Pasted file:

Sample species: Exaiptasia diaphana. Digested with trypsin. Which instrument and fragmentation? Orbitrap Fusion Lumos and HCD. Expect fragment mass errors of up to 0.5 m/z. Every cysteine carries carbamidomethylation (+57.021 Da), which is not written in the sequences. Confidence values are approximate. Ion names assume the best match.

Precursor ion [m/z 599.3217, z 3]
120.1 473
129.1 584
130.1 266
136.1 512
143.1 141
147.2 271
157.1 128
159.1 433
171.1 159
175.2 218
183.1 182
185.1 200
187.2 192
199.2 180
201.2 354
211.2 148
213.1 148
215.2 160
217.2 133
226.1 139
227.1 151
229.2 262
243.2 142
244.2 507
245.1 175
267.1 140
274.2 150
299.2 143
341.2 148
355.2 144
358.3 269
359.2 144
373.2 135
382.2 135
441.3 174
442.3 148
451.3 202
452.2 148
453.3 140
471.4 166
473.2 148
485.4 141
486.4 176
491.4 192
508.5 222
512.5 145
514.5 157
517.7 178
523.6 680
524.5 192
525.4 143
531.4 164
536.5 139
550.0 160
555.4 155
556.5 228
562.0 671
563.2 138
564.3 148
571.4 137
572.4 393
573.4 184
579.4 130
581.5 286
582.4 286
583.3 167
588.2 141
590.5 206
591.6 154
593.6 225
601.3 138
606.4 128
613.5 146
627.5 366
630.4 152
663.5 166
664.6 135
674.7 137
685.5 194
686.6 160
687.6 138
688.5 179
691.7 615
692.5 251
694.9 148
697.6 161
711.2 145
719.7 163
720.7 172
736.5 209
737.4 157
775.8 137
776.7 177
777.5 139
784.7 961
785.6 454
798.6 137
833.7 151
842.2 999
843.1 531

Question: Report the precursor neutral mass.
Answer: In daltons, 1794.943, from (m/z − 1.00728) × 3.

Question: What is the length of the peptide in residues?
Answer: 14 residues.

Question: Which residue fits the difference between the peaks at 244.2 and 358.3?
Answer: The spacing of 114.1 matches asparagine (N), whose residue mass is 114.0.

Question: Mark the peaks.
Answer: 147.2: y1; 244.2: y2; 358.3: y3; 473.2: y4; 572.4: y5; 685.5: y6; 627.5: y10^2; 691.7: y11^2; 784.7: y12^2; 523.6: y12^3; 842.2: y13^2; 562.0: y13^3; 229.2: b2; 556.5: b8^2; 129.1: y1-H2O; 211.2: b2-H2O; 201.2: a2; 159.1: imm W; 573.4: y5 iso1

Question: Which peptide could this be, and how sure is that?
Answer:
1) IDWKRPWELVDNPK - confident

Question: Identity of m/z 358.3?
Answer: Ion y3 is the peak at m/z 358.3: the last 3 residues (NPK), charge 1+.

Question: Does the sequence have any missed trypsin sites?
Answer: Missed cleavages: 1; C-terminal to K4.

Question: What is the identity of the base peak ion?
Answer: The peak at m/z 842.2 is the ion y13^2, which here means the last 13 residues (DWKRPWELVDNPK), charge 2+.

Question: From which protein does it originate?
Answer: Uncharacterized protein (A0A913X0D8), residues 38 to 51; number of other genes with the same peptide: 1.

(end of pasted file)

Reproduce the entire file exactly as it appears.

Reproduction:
Sample species: Exaiptasia diaphana. Digested with trypsin. Which instrument and fragmentation? Orbitrap Fusion Lumos and HCD. Expect fragment mass errors of up to 0.5 m/z. Every cysteine carries carbamidomethylation (+57.021 Da), which is not written in the sequences. Confidence values are approximate. Ion names assume the best match.

Precursor ion [m/z 599.3217, z 3]
120.1 473
129.1 584
130.1 266
136.1 512
143.1 141
147.2 271
157.1 128
159.1 433
171.1 159
175.2 218
183.1 182
185.1 200
187.2 192
199.2 180
201.2 354
211.2 148
213.1 148
215.2 160
217.2 133
226.1 139
227.1 151
229.2 262
243.2 142
244.2 507
245.1 175
267.1 140
274.2 150
299.2 143
341.2 148
355.2 144
358.3 269
359.2 144
373.2 135
382.2 135
441.3 174
442.3 148
451.3 202
452.2 148
453.3 140
471.4 166
473.2 148
485.4 141
486.4 176
491.4 192
508.5 222
512.5 145
514.5 157
517.7 178
523.6 680
524.5 192
525.4 143
531.4 164
536.5 139
550.0 160
555.4 155
556.5 228
562.0 671
563.2 138
564.3 148
571.4 137
572.4 393
573.4 184
579.4 130
581.5 286
582.4 286
583.3 167
588.2 141
590.5 206
591.6 154
593.6 225
601.3 138
606.4 128
613.5 146
627.5 366
630.4 152
663.5 166
664.6 135
674.7 137
685.5 194
686.6 160
687.6 138
688.5 179
691.7 615
692.5 251
694.9 148
697.6 161
711.2 145
719.7 163
720.7 172
736.5 209
737.4 157
775.8 137
776.7 177
777.5 139
784.7 961
785.6 454
798.6 137
833.7 151
842.2 999
843.1 531

Question: Report the precursor neutral mass.
Answer: In daltons, 1794.943, from (m/z − 1.00728) × 3.

Question: What is the length of the peptide in residues?
Answer: 14 residues.

Question: Which residue fits the difference between the peaks at 244.2 and 358.3?
Answer: The spacing of 114.1 matches asparagine (N), whose residue mass is 114.0.

Question: Mark the peaks.
Answer: 147.2: y1; 244.2: y2; 358.3: y3; 473.2: y4; 572.4: y5; 685.5: y6; 627.5: y10^2; 691.7: y11^2; 784.7: y12^2; 523.6: y12^3; 842.2: y13^2; 562.0: y13^3; 229.2: b2; 556.5: b8^2; 129.1: y1-H2O; 211.2: b2-H2O; 201.2: a2; 159.1: imm W; 573.4: y5 iso1

Question: Which peptide could this be, and how sure is that?
Answer:
1) IDWKRPWELVDNPK - confident

Question: Identity of m/z 358.3?
Answer: Ion y3 is the peak at m/z 358.3: the last 3 residues (NPK), charge 1+.

Question: Does the sequence have any missed trypsin sites?
Answer: Missed cleavages: 1; C-terminal to K4.

Question: What is the identity of the base peak ion?
Answer: The peak at m/z 842.2 is the ion y13^2, which here means the last 13 residues (DWKRPWELVDNPK), charge 2+.

Question: From which protein does it originate?
Answer: Uncharacterized protein (A0A913X0D8), residues 38 to 51; number of other genes with the same peptide: 1.